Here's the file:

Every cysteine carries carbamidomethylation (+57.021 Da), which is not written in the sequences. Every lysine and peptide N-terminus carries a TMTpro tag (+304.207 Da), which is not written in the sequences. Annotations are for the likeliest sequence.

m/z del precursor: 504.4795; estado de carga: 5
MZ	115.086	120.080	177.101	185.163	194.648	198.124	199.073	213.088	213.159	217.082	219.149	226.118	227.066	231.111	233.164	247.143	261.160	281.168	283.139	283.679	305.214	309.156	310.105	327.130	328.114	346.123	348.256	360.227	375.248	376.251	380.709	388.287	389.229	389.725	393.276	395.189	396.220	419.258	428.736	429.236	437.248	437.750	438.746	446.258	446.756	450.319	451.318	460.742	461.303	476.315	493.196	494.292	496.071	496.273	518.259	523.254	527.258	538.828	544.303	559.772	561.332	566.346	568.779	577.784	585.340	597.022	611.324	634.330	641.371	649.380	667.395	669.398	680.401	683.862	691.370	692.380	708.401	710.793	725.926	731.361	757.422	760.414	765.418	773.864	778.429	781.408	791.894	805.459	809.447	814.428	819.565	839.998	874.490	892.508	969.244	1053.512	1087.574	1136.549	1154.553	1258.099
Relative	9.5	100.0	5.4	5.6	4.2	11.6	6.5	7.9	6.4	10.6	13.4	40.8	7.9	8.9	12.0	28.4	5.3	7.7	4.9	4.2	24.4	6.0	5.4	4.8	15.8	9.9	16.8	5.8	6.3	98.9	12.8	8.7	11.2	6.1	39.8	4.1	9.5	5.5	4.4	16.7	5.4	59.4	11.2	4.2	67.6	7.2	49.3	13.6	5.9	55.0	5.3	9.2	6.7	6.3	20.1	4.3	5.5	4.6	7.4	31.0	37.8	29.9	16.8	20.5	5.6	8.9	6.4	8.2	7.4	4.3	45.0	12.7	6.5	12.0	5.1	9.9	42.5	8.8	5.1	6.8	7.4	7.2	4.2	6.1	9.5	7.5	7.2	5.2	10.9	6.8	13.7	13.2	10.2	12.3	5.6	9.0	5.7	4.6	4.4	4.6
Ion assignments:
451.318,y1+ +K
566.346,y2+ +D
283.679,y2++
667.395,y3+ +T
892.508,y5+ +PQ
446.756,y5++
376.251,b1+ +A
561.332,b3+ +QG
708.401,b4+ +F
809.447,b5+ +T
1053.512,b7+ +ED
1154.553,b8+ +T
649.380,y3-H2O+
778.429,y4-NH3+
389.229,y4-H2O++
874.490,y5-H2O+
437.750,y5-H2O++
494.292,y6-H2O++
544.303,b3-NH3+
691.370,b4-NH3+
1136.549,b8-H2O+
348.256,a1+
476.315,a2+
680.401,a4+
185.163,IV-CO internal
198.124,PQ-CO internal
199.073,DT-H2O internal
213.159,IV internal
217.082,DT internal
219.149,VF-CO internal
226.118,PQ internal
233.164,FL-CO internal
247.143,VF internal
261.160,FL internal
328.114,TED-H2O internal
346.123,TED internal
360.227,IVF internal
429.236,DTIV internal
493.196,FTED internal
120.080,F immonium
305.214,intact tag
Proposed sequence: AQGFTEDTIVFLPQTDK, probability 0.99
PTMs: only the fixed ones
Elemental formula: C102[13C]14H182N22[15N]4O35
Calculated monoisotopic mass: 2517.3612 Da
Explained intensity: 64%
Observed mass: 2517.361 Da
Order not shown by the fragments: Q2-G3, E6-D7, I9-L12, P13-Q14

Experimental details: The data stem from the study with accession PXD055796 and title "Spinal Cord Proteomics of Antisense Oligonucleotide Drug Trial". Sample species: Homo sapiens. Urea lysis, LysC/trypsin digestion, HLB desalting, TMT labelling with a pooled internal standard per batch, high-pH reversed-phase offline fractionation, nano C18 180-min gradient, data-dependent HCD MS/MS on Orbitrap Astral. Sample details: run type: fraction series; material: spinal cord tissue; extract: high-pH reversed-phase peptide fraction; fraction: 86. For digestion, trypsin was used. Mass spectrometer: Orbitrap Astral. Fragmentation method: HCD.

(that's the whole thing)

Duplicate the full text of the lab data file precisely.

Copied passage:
Every cysteine carries carbamidomethylation (+57.021 Da), which is not written in the sequences. Every lysine and peptide N-terminus carries a TMTpro tag (+304.207 Da), which is not written in the sequences. Annotations are for the likeliest sequence.

m/z del precursor: 504.4795; estado de carga: 5
MZ	115.086	120.080	177.101	185.163	194.648	198.124	199.073	213.088	213.159	217.082	219.149	226.118	227.066	231.111	233.164	247.143	261.160	281.168	283.139	283.679	305.214	309.156	310.105	327.130	328.114	346.123	348.256	360.227	375.248	376.251	380.709	388.287	389.229	389.725	393.276	395.189	396.220	419.258	428.736	429.236	437.248	437.750	438.746	446.258	446.756	450.319	451.318	460.742	461.303	476.315	493.196	494.292	496.071	496.273	518.259	523.254	527.258	538.828	544.303	559.772	561.332	566.346	568.779	577.784	585.340	597.022	611.324	634.330	641.371	649.380	667.395	669.398	680.401	683.862	691.370	692.380	708.401	710.793	725.926	731.361	757.422	760.414	765.418	773.864	778.429	781.408	791.894	805.459	809.447	814.428	819.565	839.998	874.490	892.508	969.244	1053.512	1087.574	1136.549	1154.553	1258.099
Relative	9.5	100.0	5.4	5.6	4.2	11.6	6.5	7.9	6.4	10.6	13.4	40.8	7.9	8.9	12.0	28.4	5.3	7.7	4.9	4.2	24.4	6.0	5.4	4.8	15.8	9.9	16.8	5.8	6.3	98.9	12.8	8.7	11.2	6.1	39.8	4.1	9.5	5.5	4.4	16.7	5.4	59.4	11.2	4.2	67.6	7.2	49.3	13.6	5.9	55.0	5.3	9.2	6.7	6.3	20.1	4.3	5.5	4.6	7.4	31.0	37.8	29.9	16.8	20.5	5.6	8.9	6.4	8.2	7.4	4.3	45.0	12.7	6.5	12.0	5.1	9.9	42.5	8.8	5.1	6.8	7.4	7.2	4.2	6.1	9.5	7.5	7.2	5.2	10.9	6.8	13.7	13.2	10.2	12.3	5.6	9.0	5.7	4.6	4.4	4.6
Ion assignments:
451.318,y1+ +K
566.346,y2+ +D
283.679,y2++
667.395,y3+ +T
892.508,y5+ +PQ
446.756,y5++
376.251,b1+ +A
561.332,b3+ +QG
708.401,b4+ +F
809.447,b5+ +T
1053.512,b7+ +ED
1154.553,b8+ +T
649.380,y3-H2O+
778.429,y4-NH3+
389.229,y4-H2O++
874.490,y5-H2O+
437.750,y5-H2O++
494.292,y6-H2O++
544.303,b3-NH3+
691.370,b4-NH3+
1136.549,b8-H2O+
348.256,a1+
476.315,a2+
680.401,a4+
185.163,IV-CO internal
198.124,PQ-CO internal
199.073,DT-H2O internal
213.159,IV internal
217.082,DT internal
219.149,VF-CO internal
226.118,PQ internal
233.164,FL-CO internal
247.143,VF internal
261.160,FL internal
328.114,TED-H2O internal
346.123,TED internal
360.227,IVF internal
429.236,DTIV internal
493.196,FTED internal
120.080,F immonium
305.214,intact tag
Proposed sequence: AQGFTEDTIVFLPQTDK, probability 0.99
PTMs: only the fixed ones
Elemental formula: C102[13C]14H182N22[15N]4O35
Calculated monoisotopic mass: 2517.3612 Da
Explained intensity: 64%
Observed mass: 2517.361 Da
Order not shown by the fragments: Q2-G3, E6-D7, I9-L12, P13-Q14

Experimental details: The data stem from the study with accession PXD055796 and title "Spinal Cord Proteomics of Antisense Oligonucleotide Drug Trial". Sample species: Homo sapiens. Urea lysis, LysC/trypsin digestion, HLB desalting, TMT labelling with a pooled internal standard per batch, high-pH reversed-phase offline fractionation, nano C18 180-min gradient, data-dependent HCD MS/MS on Orbitrap Astral. Sample details: run type: fraction series; material: spinal cord tissue; extract: high-pH reversed-phase peptide fraction; fraction: 86. For digestion, trypsin was used. Mass spectrometer: Orbitrap Astral. Fragmentation method: HCD.